The modern Virginia-Tennessee boundary line was surveyed originally as a border between North Carolina and Virginia. In theory, it was supposed to be located on the 36° 30' parallel of latitude, defined as the northern border of North Carolina in its 1665 charter.
Tennessee officials were not involved in making the first boundary surveys because there was no State of Tennessee until 1796, when the western part of North Carolina became a new state. Tennessee officials had their greatest impact on the Virginia-Tennessee border in 1802, and then later lawsuits and political compromises created the notches and zig-zags in the boundary.
The first key decision shaping the modern Virginia-Tennessee border was made in 1663, when Charles II granted the Charter of Carolina to reward eight supporters who helped him during the English Civil War. King Charles II initially declared that the Virginia-North Carolina border would run along the 36° parallel of latitude. In 1665, he modified the charter to grant the new colony control over all of the Albemarle Sound, by moving the boundary north to the 36° 30' parallel.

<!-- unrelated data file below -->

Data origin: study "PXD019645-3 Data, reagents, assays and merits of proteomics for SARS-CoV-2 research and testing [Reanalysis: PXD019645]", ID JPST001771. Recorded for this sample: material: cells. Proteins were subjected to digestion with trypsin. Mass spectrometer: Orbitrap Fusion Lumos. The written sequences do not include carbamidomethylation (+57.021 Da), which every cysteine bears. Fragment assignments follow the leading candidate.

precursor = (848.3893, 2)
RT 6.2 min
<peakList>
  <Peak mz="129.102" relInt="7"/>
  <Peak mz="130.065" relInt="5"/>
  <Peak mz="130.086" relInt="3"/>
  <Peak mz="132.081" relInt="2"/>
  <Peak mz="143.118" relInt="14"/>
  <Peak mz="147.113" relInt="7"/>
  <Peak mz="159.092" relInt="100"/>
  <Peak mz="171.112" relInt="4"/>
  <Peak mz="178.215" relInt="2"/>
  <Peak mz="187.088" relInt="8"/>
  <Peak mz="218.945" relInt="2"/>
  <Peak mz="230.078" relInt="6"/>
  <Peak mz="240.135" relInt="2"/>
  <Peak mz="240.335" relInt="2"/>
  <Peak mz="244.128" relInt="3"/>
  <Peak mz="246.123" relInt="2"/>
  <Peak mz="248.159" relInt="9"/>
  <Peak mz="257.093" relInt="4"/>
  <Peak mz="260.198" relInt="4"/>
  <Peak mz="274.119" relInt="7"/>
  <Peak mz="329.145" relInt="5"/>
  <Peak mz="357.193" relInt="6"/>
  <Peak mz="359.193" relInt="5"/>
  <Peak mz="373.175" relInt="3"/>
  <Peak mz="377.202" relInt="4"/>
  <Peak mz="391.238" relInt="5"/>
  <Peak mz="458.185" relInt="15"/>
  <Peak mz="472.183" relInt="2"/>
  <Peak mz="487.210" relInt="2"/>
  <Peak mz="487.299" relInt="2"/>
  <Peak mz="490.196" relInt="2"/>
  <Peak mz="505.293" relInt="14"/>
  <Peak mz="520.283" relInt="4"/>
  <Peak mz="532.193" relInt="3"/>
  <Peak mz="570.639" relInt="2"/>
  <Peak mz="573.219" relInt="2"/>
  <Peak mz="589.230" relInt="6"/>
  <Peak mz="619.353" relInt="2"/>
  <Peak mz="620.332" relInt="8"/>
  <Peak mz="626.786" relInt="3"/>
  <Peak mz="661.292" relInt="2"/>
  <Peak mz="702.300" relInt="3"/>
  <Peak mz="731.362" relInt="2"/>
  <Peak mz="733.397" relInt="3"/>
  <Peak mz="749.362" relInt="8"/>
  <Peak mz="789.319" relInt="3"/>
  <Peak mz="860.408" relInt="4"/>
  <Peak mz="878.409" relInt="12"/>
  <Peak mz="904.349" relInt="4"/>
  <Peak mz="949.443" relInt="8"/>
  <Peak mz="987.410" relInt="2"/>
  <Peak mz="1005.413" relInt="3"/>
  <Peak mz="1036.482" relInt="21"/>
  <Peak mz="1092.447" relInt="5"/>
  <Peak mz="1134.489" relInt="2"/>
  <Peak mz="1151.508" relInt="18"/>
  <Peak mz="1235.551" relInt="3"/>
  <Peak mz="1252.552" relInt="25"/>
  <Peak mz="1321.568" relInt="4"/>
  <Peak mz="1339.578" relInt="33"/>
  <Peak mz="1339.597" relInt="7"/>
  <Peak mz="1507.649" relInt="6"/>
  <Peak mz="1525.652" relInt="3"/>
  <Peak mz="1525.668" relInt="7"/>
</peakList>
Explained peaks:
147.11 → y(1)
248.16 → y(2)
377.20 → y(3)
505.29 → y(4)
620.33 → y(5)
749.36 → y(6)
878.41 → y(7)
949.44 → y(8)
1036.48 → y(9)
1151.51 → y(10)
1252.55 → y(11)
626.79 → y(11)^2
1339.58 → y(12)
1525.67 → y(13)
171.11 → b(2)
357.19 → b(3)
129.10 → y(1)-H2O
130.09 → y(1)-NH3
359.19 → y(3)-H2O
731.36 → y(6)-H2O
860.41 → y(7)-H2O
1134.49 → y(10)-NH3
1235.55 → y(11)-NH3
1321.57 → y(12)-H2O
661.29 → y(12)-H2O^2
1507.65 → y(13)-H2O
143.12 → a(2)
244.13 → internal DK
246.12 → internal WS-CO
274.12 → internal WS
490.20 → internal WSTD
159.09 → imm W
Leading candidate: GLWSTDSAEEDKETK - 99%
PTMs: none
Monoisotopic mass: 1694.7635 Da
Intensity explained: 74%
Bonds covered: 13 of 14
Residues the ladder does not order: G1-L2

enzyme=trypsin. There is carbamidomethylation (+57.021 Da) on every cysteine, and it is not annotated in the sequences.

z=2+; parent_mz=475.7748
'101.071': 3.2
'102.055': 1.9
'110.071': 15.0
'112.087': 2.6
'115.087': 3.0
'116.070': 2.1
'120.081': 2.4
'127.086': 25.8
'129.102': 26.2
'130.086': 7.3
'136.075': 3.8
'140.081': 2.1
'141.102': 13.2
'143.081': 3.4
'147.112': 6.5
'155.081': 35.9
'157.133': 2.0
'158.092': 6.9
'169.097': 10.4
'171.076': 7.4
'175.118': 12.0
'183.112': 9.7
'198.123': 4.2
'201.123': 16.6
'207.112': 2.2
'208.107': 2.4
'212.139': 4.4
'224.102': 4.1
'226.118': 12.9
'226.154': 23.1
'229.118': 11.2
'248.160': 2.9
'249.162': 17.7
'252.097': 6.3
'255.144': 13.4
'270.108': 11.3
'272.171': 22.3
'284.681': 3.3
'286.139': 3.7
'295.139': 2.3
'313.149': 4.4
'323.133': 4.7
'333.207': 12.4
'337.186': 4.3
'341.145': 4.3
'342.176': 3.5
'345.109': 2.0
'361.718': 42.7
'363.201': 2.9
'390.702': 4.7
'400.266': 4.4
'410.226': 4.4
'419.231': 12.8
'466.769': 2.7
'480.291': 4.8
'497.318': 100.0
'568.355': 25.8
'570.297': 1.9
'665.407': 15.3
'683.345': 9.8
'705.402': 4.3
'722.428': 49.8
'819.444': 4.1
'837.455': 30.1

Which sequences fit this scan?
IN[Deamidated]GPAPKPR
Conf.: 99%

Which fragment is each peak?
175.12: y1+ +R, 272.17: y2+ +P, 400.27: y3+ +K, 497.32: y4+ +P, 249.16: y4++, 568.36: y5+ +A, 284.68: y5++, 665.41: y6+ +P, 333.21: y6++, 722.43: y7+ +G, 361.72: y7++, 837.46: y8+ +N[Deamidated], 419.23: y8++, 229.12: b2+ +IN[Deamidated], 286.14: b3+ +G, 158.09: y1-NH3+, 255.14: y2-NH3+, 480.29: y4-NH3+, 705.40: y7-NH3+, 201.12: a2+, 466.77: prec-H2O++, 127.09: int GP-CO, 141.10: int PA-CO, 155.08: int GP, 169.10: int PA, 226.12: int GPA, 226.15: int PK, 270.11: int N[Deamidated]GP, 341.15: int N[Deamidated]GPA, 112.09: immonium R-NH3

Surveyors first started to mark a boundary along that 36° 30' parallel in 1710. William Byrd II's famous "dividing line" survey of 1728 stretched inland all the way to the Dan River, stopping at Peters Creek.
In 1749, Peter Jefferson and Joshua Fry surveyed 90 miles west from Peters Creek until stopping at Steep Rock Creek (probably Laurel Creek, a tributary of Holston River east of modern-day Damascus). The western edge of that North Carolina-Virginia colonial boundary line became one point on the Virginia-Tennessee boundary. The rest of the Virginia-Tennessee boundary was defined after Virginia declared independence from England in 1776 and became a state.